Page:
Two on Modesto council critical of mayor's handling of budget

kvaline@modbee.comJune 24, 2013 

    alternate text Kevin Valine
    Title: Reporter
    Coverage areas: City of Modesto and nonprofits
    Bio: Kevin Valine has been a copy editor and reporter at The Bee since January 2006. He's worked at the Reno Gazette-Journal, Sarasota (Fla.) Herald-Tribune and Paradise Post as a reporter and copy editor. He's a graduate of San Jose State.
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— Two Modesto City Council members voiced their frustration with how the mayor has handled his upcoming 2013-14 fiscal year budget during a Monday meeting of the council's Finance Committee.

Councilwoman Stephanie Burnside accused Mayor Garrad Marsh of trying to scare the public with threats of deep cuts to balance future budgets. Marsh is expected to ask council members tonight to put a 1-cent or half-cent temporary sales tax increase on the November ballot.

Burnside repeated her criticism that while Marsh has called for a sales tax increase since February, he failed to work with the council to develop his proposal. She added that she has not always received honest answers to her questions.

"Anytime you have statistics and numbers, there does tend to be that ability to maneuver with them and paint the picture you want with them," she said after the meeting.

"There is no doubt our fiscal outlook is bleak," Burnside continued. "My concern comes from the lack of collaboration and honesty. That is what bothers me the most."

Councilman Dave Cogdill Jr. said he also was concerned with how the budget had been developed as well as with a recent community survey commissioned by City Manager Greg Nyhoff. The city paid a consultant about $35,000 to randomly sample 400 city residents on their satisfaction with city services and their support of a tax increase.

Council members have complained about being kept in the dark as the survey was planned and executed.

"It's very unnerving to think I'm being manipulated, and there is a lot going on behind the scenes," Cogdill said.

The two made their comments at the Finance Committee meeting as they heard a report from Marsh and Nyhoff on potential additional cuts of $573,689 from the city's 2013-14 general fund budget. Councilman Joe Muratore is the third committee member.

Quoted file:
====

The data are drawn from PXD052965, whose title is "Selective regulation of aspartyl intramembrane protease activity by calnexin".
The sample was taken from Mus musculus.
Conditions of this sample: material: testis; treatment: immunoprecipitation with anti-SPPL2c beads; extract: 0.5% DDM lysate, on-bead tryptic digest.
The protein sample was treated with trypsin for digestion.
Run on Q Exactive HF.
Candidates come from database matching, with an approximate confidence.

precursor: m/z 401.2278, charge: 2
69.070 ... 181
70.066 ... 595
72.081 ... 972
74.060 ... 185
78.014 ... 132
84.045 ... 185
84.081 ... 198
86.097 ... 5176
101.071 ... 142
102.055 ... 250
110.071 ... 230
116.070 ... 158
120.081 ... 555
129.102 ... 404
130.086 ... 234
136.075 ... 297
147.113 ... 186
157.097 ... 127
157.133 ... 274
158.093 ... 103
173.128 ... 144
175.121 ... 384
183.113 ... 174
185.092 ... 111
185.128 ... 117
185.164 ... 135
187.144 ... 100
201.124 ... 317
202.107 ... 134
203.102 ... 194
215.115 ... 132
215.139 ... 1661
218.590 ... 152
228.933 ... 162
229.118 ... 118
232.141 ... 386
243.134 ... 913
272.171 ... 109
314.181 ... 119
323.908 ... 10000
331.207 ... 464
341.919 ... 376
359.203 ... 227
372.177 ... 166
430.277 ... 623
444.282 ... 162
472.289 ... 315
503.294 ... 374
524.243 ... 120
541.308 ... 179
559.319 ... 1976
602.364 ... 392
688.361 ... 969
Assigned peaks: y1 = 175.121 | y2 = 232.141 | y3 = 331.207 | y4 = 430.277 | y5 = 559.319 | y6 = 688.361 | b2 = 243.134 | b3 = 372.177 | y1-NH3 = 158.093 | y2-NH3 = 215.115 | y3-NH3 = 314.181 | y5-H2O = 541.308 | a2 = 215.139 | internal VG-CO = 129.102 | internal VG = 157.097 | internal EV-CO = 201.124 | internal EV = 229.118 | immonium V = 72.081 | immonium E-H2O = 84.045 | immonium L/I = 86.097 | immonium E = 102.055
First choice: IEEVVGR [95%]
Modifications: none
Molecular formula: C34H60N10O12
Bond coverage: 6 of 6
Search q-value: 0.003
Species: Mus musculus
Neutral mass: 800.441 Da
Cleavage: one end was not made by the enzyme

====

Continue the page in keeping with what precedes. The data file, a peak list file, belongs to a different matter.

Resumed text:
The general fund is projected to have $104.4 million in revenues against $116.2 million in expenses. Marsh has proposed using $9.9 million in one-time money, such as general fund reserves, and $1.9 million in reductions to balance the budget.

The council is expected to give its final approval tonight to Modesto's $344 million 2013-14 operating budget, which includes the general fund. The 2013-14 fiscal year starts next week.

The council has the most discretion over the general fund, and about 70 percent of the fund pays for public safety.

The Finance Committee voted 2-1 to send the $573,689 in proposed cuts to the City Council for possible adoption at the council's July 9 meeting. Burnside voted "no."

The proposed cuts include eliminating several allocated but unfilled positions and eliminating more than $200,000 in discretionary spending.

Marsh thanked committee members for airing their concerns with him. He repeated his concerns that Modesto faces deep budget cuts within a couple of years if it cannot find a short-term revenue source.

He said the city has spent $50 million from reserve accounts in recent years to balance its budget. He said there is $20 million left in those accounts.

Marsh, who was elected last year, said he and his predecessor, Jim Ridenour, expected the economy and city revenues to rebound. But that has not happened.

Marsh was expected to present deeper budget cuts to the Finance Committee but did not because he said he believed that information would be too devastating.

Burnside said she considered those deeper cuts to be a tactic designed to create hysteria, and Cogdill said it's important the mayor publicize the complete picture of the city's finances. Cogdill said residents need to have the full picture, especially if they may be asked to pay more in taxes.

Cogdill added that he did not think a tax increase would pass unless the city changes the way it does business. He said voters would not pay more in taxes if the money were to go toward higher compensation for police officers and firefighters and if the city were unable to find more efficient ways of doing business.

Bee staff writer Kevin Valine can be reached at or (209) 578-2316.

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